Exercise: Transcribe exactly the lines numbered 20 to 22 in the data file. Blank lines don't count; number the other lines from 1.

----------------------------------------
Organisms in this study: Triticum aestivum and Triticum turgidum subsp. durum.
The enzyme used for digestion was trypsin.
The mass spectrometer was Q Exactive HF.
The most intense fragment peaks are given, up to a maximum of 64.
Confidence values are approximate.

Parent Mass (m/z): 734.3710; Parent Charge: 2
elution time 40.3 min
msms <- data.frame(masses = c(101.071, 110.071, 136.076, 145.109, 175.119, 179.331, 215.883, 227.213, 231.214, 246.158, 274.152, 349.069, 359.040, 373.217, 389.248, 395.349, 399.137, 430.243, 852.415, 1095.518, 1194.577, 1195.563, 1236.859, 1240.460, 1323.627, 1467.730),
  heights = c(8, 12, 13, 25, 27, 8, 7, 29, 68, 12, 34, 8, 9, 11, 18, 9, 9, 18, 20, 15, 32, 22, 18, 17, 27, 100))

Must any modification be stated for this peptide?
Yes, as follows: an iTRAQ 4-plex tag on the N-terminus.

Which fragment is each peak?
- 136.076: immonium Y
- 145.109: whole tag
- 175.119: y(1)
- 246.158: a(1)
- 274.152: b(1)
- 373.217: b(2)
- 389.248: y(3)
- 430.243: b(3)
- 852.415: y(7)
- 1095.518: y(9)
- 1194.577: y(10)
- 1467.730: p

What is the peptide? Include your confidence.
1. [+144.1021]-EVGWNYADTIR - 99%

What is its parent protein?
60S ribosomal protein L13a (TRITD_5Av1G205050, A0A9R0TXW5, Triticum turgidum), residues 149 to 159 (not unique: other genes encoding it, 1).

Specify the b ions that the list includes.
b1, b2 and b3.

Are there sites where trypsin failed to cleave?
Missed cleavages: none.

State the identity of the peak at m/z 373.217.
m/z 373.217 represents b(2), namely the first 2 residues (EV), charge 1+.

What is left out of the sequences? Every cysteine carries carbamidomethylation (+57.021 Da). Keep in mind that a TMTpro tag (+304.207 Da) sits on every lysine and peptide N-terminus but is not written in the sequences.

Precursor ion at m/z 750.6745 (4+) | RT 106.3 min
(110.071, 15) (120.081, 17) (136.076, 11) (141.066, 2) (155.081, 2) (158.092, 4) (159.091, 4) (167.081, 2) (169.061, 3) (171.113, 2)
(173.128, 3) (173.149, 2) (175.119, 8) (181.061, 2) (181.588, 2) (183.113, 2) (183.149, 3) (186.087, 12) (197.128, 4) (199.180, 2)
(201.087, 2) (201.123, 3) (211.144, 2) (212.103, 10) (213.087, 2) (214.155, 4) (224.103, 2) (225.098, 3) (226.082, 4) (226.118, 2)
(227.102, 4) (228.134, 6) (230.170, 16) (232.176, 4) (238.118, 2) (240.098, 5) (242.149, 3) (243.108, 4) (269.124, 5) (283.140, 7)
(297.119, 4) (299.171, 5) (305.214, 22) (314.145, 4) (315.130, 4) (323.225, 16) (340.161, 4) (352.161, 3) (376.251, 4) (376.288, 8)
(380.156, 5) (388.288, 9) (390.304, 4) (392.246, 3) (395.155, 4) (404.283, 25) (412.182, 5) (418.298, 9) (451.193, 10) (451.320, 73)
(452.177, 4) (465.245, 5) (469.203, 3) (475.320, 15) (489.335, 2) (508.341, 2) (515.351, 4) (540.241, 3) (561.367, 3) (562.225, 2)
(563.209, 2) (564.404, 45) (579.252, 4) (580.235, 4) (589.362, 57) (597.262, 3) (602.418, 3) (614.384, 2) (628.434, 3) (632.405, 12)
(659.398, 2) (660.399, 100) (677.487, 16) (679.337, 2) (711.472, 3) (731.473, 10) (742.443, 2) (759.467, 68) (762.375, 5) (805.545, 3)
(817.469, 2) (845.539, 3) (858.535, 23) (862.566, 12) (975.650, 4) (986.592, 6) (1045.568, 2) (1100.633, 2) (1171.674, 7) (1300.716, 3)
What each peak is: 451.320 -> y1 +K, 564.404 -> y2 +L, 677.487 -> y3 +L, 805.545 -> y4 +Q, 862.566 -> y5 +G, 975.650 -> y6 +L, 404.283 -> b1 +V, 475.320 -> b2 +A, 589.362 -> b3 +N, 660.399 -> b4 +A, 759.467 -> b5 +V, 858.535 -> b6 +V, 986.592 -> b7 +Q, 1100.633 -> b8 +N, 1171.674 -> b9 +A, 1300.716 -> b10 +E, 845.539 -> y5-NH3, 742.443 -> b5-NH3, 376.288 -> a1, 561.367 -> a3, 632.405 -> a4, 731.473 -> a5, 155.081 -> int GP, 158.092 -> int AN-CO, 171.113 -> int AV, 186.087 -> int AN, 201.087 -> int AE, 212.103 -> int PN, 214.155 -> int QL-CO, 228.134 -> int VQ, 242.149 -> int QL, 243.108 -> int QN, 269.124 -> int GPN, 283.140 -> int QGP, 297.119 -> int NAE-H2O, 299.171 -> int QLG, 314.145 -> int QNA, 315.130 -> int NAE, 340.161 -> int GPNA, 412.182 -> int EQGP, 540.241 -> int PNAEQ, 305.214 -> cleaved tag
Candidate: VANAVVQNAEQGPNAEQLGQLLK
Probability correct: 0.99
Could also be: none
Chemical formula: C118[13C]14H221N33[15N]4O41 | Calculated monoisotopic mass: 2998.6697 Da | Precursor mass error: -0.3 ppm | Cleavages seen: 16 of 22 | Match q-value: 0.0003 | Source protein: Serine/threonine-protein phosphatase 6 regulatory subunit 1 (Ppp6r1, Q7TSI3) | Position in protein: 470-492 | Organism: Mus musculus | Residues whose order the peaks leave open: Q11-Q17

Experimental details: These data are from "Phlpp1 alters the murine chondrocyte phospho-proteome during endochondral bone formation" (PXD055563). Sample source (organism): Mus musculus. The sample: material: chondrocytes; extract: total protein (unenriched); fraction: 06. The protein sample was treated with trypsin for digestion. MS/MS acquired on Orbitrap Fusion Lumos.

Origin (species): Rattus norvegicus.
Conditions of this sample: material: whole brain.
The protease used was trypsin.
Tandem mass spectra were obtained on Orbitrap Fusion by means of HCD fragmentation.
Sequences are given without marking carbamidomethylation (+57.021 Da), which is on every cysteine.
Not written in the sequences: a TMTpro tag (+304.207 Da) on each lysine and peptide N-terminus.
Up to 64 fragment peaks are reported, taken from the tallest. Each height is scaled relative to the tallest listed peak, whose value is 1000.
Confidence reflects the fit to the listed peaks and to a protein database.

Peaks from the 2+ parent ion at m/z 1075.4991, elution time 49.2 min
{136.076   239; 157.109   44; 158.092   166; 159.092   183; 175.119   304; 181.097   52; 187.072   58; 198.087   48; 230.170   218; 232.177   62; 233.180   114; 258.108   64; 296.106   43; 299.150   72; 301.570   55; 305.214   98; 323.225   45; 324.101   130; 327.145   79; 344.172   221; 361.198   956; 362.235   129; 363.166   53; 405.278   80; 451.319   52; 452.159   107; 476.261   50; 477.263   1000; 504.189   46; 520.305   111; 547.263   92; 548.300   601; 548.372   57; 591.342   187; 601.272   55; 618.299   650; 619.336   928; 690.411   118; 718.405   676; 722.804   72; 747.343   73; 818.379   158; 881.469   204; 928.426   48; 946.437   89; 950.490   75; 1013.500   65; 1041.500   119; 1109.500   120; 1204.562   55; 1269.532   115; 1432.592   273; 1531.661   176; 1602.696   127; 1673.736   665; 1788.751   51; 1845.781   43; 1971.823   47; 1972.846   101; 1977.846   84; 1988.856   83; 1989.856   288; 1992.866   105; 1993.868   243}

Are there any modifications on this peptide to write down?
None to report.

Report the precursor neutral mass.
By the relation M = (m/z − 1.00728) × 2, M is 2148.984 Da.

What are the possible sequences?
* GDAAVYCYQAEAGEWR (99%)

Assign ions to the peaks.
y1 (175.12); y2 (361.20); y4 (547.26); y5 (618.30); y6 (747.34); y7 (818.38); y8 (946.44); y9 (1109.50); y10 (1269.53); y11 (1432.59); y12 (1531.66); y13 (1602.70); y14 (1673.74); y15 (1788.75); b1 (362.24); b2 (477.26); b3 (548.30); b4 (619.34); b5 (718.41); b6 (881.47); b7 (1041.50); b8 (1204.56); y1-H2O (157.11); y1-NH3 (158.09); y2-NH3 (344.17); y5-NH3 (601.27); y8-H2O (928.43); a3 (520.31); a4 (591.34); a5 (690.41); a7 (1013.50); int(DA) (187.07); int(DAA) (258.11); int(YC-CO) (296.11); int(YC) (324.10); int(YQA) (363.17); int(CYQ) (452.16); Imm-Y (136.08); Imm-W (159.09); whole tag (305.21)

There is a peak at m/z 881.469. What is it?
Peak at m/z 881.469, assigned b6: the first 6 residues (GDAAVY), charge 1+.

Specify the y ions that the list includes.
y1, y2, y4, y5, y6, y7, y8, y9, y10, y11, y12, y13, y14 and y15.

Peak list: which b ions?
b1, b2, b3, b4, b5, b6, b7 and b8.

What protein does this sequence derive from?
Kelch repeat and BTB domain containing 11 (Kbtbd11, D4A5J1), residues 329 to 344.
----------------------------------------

- 430.243: b(3)
- 852.415: y(7)
- 1095.518: y(9)